2. Created ‘Twitter Celebrities’ Twitter’s list of 100 most popular accounts is dominated almost entirely by celebrities and traditional media outlets. But not far below are hundreds of bloggers, podcasters and online journalists who have found a bigger audience on Twitter than they probably would have without it. When a single tweet puts your thoughts in front of hundreds of thousands of people, you’re able to help set the agenda in your community. 3. Journalism Twitter has redefined what ‘breaking news’ is. It has shot journalism from daily updates, to the real time and instant. A story can be posted seconds after it has happened in 140 characters. Actually, a news brief is about the same length as your average tweet! The structure of Twitter is not that different from the most basic forms of journalism. Twitter has become the breaking news platform for journalism, and for journalists to both share and receive information. Twitter also makes many of its users citizen journalists. Anyone with a Twitter account who is in the right place at the right time can become a journalist. That’s exactly what happened in January 2009 when the US Airways flight crashed in the Hudson River off New York City. The picture was taken by a tourist named Janis Krums. He snapped the photo with his iPhone, then uploaded it to Twitter later that day with the following caption:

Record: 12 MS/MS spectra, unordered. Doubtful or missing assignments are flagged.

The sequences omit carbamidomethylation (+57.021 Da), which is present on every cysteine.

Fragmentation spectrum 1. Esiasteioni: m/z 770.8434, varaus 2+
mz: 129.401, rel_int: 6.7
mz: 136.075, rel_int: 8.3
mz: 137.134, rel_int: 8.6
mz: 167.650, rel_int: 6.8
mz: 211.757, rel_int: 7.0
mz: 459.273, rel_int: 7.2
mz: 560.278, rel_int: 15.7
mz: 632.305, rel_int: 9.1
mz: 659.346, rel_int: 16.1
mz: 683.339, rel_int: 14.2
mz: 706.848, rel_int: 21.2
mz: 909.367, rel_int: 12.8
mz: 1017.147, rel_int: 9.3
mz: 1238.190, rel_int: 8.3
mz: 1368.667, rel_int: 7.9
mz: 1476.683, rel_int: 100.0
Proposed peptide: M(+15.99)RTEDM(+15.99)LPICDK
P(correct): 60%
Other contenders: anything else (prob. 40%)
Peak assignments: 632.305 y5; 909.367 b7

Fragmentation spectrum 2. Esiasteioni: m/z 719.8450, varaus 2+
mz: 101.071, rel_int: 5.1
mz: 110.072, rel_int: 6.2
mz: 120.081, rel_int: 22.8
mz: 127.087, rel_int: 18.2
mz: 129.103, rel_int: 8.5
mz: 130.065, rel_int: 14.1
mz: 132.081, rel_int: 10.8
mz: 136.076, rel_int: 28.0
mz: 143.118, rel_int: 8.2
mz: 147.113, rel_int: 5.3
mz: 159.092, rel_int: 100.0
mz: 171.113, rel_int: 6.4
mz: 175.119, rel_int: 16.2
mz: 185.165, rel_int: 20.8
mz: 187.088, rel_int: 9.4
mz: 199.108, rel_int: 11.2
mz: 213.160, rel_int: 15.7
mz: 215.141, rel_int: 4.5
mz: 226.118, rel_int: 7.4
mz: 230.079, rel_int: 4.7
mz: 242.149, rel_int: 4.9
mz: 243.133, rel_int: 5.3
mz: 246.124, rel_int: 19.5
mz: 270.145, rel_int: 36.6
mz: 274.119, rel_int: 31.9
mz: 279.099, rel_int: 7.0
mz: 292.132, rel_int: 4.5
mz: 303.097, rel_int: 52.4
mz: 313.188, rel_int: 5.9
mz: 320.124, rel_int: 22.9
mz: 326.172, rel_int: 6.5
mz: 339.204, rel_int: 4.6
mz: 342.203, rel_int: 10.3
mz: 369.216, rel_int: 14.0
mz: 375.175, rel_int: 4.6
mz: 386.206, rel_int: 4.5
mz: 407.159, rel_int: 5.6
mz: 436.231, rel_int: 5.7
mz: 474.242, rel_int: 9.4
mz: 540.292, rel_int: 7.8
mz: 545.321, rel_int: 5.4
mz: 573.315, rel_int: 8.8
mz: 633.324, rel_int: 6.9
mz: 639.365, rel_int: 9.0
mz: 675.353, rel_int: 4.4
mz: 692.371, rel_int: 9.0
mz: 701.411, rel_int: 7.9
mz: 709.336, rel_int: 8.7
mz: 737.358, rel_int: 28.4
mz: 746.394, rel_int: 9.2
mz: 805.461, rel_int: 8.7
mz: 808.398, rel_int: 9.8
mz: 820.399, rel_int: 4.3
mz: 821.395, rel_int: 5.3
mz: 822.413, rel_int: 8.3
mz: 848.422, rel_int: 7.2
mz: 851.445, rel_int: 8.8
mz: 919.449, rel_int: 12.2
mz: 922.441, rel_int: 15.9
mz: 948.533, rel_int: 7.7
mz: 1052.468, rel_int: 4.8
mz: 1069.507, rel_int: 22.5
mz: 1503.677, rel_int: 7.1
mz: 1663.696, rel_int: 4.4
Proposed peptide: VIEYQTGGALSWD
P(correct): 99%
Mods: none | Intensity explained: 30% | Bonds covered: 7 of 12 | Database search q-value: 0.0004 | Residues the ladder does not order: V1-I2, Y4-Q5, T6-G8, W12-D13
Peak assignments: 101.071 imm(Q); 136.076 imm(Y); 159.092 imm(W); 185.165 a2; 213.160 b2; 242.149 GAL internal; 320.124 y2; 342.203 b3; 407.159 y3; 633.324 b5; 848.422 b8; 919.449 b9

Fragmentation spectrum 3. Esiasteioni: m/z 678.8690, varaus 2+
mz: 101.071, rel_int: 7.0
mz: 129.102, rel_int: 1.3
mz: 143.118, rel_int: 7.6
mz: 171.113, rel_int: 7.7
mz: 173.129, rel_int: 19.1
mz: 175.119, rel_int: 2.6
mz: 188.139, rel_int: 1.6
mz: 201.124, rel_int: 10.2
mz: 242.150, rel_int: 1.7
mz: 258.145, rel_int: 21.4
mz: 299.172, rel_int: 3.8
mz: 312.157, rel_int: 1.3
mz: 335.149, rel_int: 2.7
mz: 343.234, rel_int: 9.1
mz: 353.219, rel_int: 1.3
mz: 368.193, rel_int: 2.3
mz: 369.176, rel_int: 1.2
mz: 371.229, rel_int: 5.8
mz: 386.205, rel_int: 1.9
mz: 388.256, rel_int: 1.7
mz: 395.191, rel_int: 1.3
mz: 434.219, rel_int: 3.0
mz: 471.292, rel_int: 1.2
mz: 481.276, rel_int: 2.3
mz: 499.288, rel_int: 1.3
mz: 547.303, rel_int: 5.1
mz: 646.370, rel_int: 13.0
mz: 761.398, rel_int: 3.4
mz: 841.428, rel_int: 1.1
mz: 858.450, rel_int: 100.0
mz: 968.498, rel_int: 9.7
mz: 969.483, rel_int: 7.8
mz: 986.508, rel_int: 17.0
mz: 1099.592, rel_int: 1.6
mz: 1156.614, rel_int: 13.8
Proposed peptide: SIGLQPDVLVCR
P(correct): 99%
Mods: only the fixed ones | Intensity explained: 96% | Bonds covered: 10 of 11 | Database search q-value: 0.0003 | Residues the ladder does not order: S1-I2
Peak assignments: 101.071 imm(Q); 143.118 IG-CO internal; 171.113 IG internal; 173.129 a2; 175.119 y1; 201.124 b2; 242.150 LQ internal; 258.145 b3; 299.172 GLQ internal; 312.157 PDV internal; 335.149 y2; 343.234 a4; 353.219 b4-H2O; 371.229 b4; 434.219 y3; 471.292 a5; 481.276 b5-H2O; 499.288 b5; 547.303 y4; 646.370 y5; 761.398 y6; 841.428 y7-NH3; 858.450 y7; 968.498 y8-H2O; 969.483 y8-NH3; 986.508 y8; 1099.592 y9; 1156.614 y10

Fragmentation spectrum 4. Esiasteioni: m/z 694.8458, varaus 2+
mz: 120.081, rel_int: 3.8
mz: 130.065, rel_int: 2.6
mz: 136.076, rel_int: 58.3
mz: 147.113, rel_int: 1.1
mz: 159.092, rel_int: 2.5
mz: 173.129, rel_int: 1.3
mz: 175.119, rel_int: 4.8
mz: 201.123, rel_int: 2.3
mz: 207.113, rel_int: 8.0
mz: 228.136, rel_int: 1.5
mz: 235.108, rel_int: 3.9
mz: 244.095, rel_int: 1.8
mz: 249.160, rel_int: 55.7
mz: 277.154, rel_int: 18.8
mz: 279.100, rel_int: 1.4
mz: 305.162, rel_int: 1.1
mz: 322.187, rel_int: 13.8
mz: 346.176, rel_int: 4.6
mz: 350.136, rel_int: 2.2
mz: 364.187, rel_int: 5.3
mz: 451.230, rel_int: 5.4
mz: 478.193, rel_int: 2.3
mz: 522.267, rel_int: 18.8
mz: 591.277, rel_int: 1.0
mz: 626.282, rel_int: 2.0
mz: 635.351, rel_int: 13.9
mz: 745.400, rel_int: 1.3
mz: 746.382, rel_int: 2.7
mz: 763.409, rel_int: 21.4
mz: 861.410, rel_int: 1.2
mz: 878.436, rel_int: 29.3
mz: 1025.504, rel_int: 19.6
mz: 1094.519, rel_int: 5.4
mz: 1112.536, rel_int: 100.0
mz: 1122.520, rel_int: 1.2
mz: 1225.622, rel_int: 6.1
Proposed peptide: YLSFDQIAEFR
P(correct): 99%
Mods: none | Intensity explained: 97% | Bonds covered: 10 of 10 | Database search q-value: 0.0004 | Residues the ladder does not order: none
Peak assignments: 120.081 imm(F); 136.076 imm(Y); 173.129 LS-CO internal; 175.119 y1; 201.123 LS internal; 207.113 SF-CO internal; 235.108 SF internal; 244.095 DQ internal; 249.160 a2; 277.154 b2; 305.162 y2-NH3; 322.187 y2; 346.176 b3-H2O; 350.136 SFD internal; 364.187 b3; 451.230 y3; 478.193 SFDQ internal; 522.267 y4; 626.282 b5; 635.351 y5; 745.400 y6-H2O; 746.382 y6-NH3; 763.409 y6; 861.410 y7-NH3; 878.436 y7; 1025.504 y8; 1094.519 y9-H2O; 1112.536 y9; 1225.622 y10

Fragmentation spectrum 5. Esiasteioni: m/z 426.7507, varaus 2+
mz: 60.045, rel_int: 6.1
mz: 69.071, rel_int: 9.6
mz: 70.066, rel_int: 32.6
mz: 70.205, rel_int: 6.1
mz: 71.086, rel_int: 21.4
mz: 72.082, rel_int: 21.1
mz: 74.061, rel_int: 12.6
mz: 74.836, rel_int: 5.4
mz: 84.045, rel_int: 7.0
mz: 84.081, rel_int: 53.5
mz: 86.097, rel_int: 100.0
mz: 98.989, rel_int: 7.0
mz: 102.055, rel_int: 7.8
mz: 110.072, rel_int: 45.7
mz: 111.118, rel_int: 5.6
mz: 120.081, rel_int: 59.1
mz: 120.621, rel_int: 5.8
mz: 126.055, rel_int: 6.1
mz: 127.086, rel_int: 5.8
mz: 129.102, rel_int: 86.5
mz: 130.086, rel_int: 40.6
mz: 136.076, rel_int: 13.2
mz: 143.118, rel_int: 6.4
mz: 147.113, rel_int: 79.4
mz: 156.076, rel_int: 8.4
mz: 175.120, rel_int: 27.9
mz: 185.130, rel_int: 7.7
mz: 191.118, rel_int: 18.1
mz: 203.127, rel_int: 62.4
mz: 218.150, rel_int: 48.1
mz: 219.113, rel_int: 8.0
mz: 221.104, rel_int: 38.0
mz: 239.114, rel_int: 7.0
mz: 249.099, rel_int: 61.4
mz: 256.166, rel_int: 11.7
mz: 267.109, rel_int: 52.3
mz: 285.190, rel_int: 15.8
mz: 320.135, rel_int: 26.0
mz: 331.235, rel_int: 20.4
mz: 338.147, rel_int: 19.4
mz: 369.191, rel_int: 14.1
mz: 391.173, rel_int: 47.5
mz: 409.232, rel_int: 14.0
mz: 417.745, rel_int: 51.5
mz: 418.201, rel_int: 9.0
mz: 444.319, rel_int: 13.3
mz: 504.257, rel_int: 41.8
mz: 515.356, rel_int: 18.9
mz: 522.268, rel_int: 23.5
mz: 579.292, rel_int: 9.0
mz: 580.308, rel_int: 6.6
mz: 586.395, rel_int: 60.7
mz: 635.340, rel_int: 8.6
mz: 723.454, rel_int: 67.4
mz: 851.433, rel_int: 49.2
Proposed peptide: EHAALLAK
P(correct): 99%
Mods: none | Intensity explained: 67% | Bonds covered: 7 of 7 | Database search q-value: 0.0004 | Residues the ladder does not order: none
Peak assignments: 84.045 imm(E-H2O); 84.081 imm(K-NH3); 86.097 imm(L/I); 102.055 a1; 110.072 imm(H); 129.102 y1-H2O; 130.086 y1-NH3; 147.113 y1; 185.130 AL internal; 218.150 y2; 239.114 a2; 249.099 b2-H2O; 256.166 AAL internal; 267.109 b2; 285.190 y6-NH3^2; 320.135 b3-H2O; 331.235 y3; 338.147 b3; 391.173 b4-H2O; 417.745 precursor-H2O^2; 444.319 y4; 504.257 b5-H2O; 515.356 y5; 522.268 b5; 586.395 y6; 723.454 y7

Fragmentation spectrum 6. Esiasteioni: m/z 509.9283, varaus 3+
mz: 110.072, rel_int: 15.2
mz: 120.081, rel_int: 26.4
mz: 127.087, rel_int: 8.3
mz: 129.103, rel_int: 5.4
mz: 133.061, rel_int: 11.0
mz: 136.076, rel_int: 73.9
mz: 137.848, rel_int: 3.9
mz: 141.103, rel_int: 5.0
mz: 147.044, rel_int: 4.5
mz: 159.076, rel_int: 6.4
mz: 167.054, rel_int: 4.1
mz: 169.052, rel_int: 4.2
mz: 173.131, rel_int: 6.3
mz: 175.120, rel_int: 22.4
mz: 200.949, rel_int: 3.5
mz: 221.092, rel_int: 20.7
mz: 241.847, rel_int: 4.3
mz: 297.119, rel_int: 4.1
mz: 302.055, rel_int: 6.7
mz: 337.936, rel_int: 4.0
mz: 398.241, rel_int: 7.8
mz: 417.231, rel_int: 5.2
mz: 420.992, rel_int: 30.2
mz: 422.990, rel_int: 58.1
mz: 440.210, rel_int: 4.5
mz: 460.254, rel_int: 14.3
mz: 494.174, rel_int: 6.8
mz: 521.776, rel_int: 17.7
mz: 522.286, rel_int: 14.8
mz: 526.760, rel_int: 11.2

“There’s a plane in the Hudson. I’m on the ferry going to pick up the people. Crazy.”
That picture went viral! It was the first time a tweeted picture made the jump from Twitter, to the front pages of newspapers and broadcasts around the world.
4. The Twitter revolutions When the Turkish Prime Minister tried to block access to Twitter in his country, Graffiti took on a new purpose. On a typical day, Turkey ranks about Number 8 in active Twitter users worldwide. That’s about 10 million active users on any given day. If Prime Minister Recept Tayyip Erogan thought he would easily silence those voices, he had another thing coming.
On the evening of the ban, graffiti began covering the walls and roads in Istanbul to tell people how to access Twitter despite the block.
There has been a lot of debate over how much of an impact Twitter and social media had had in revolutions and crises around the world, but its impact is hard to ignore. Twitter has played a huge role by helping people get images of violence out to the outside world, and into the hands of the wider public.
HOW DOES TWITTER DO THIS?